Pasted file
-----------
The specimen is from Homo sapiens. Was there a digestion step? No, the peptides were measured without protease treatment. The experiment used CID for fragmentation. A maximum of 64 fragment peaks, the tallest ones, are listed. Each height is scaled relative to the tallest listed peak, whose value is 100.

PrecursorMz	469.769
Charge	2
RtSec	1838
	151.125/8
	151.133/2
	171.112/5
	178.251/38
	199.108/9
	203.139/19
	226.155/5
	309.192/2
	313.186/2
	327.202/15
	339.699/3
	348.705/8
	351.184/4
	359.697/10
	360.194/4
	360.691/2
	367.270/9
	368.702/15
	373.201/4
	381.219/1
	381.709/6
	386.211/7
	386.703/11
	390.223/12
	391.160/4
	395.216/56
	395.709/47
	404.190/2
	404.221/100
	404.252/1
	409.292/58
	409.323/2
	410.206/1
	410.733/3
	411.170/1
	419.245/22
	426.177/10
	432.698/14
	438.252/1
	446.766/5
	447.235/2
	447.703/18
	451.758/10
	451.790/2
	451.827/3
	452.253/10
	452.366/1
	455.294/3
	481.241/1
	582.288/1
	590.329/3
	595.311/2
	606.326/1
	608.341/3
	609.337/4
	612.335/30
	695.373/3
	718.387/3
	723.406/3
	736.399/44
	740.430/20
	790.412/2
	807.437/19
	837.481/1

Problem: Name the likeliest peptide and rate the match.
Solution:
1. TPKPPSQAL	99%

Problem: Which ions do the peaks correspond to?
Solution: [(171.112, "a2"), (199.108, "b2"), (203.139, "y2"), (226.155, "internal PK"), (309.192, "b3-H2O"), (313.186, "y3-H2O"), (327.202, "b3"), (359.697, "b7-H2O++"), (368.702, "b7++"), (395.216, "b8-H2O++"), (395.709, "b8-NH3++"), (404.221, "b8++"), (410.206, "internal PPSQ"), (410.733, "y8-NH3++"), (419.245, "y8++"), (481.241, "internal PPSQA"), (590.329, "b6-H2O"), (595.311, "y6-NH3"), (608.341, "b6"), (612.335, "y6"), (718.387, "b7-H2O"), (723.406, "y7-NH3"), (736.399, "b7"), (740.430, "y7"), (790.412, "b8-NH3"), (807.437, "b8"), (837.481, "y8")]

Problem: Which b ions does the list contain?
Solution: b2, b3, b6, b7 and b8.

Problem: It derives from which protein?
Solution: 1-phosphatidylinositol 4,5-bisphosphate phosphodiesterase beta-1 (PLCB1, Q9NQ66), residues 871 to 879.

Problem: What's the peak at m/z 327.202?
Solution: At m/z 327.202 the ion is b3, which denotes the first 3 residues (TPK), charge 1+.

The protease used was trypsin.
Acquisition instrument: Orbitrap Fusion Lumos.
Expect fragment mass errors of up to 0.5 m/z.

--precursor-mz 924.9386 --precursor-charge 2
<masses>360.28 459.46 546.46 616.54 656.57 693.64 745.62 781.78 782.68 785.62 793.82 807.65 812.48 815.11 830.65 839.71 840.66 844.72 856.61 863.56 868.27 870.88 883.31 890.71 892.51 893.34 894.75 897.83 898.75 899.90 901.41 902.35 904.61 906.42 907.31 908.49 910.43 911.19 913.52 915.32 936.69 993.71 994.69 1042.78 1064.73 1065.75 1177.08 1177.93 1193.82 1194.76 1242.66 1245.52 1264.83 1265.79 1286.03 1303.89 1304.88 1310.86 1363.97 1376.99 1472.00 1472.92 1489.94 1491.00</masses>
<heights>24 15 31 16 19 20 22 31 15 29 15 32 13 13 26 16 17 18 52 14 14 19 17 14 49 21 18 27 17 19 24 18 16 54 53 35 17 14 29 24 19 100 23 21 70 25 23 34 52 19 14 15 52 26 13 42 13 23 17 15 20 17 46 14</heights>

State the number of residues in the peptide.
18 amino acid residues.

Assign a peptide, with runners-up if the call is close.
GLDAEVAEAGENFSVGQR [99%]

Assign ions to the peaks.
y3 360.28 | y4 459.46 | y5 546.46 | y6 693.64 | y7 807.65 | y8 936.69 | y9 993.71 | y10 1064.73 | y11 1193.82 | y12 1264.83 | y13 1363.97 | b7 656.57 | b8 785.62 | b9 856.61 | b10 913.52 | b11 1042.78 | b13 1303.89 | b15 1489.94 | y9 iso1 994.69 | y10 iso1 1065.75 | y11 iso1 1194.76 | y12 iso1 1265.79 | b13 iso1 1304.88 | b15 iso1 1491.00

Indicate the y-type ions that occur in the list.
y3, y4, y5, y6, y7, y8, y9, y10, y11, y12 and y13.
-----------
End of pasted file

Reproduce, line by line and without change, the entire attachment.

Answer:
The specimen is from Homo sapiens. Was there a digestion step? No, the peptides were measured without protease treatment. The experiment used CID for fragmentation. A maximum of 64 fragment peaks, the tallest ones, are listed. Each height is scaled relative to the tallest listed peak, whose value is 100.

PrecursorMz	469.769
Charge	2
RtSec	1838
	151.125/8
	151.133/2
	171.112/5
	178.251/38
	199.108/9
	203.139/19
	226.155/5
	309.192/2
	313.186/2
	327.202/15
	339.699/3
	348.705/8
	351.184/4
	359.697/10
	360.194/4
	360.691/2
	367.270/9
	368.702/15
	373.201/4
	381.219/1
	381.709/6
	386.211/7
	386.703/11
	390.223/12
	391.160/4
	395.216/56
	395.709/47
	404.190/2
	404.221/100
	404.252/1
	409.292/58
	409.323/2
	410.206/1
	410.733/3
	411.170/1
	419.245/22
	426.177/10
	432.698/14
	438.252/1
	446.766/5
	447.235/2
	447.703/18
	451.758/10
	451.790/2
	451.827/3
	452.253/10
	452.366/1
	455.294/3
	481.241/1
	582.288/1
	590.329/3
	595.311/2
	606.326/1
	608.341/3
	609.337/4
	612.335/30
	695.373/3
	718.387/3
	723.406/3
	736.399/44
	740.430/20
	790.412/2
	807.437/19
	837.481/1

Problem: Name the likeliest peptide and rate the match.
Solution:
1. TPKPPSQAL	99%

Problem: Which ions do the peaks correspond to?
Solution: [(171.112, "a2"), (199.108, "b2"), (203.139, "y2"), (226.155, "internal PK"), (309.192, "b3-H2O"), (313.186, "y3-H2O"), (327.202, "b3"), (359.697, "b7-H2O++"), (368.702, "b7++"), (395.216, "b8-H2O++"), (395.709, "b8-NH3++"), (404.221, "b8++"), (410.206, "internal PPSQ"), (410.733, "y8-NH3++"), (419.245, "y8++"), (481.241, "internal PPSQA"), (590.329, "b6-H2O"), (595.311, "y6-NH3"), (608.341, "b6"), (612.335, "y6"), (718.387, "b7-H2O"), (723.406, "y7-NH3"), (736.399, "b7"), (740.430, "y7"), (790.412, "b8-NH3"), (807.437, "b8"), (837.481, "y8")]

Problem: Which b ions does the list contain?
Solution: b2, b3, b6, b7 and b8.

Problem: It derives from which protein?
Solution: 1-phosphatidylinositol 4,5-bisphosphate phosphodiesterase beta-1 (PLCB1, Q9NQ66), residues 871 to 879.

Problem: What's the peak at m/z 327.202?
Solution: At m/z 327.202 the ion is b3, which denotes the first 3 residues (TPK), charge 1+.

The protease used was trypsin.
Acquisition instrument: Orbitrap Fusion Lumos.
Expect fragment mass errors of up to 0.5 m/z.

--precursor-mz 924.9386 --precursor-charge 2
<masses>360.28 459.46 546.46 616.54 656.57 693.64 745.62 781.78 782.68 785.62 793.82 807.65 812.48 815.11 830.65 839.71 840.66 844.72 856.61 863.56 868.27 870.88 883.31 890.71 892.51 893.34 894.75 897.83 898.75 899.90 901.41 902.35 904.61 906.42 907.31 908.49 910.43 911.19 913.52 915.32 936.69 993.71 994.69 1042.78 1064.73 1065.75 1177.08 1177.93 1193.82 1194.76 1242.66 1245.52 1264.83 1265.79 1286.03 1303.89 1304.88 1310.86 1363.97 1376.99 1472.00 1472.92 1489.94 1491.00</masses>
<heights>24 15 31 16 19 20 22 31 15 29 15 32 13 13 26 16 17 18 52 14 14 19 17 14 49 21 18 27 17 19 24 18 16 54 53 35 17 14 29 24 19 100 23 21 70 25 23 34 52 19 14 15 52 26 13 42 13 23 17 15 20 17 46 14</heights>

State the number of residues in the peptide.
18 amino acid residues.

Assign a peptide, with runners-up if the call is close.
GLDAEVAEAGENFSVGQR [99%]

Assign ions to the peaks.
y3 360.28 | y4 459.46 | y5 546.46 | y6 693.64 | y7 807.65 | y8 936.69 | y9 993.71 | y10 1064.73 | y11 1193.82 | y12 1264.83 | y13 1363.97 | b7 656.57 | b8 785.62 | b9 856.61 | b10 913.52 | b11 1042.78 | b13 1303.89 | b15 1489.94 | y9 iso1 994.69 | y10 iso1 1065.75 | y11 iso1 1194.76 | y12 iso1 1265.79 | b13 iso1 1304.88 | b15 iso1 1491.00

Indicate the y-type ions that occur in the list.
y3, y4, y5, y6, y7, y8, y9, y10, y11, y12 and y13.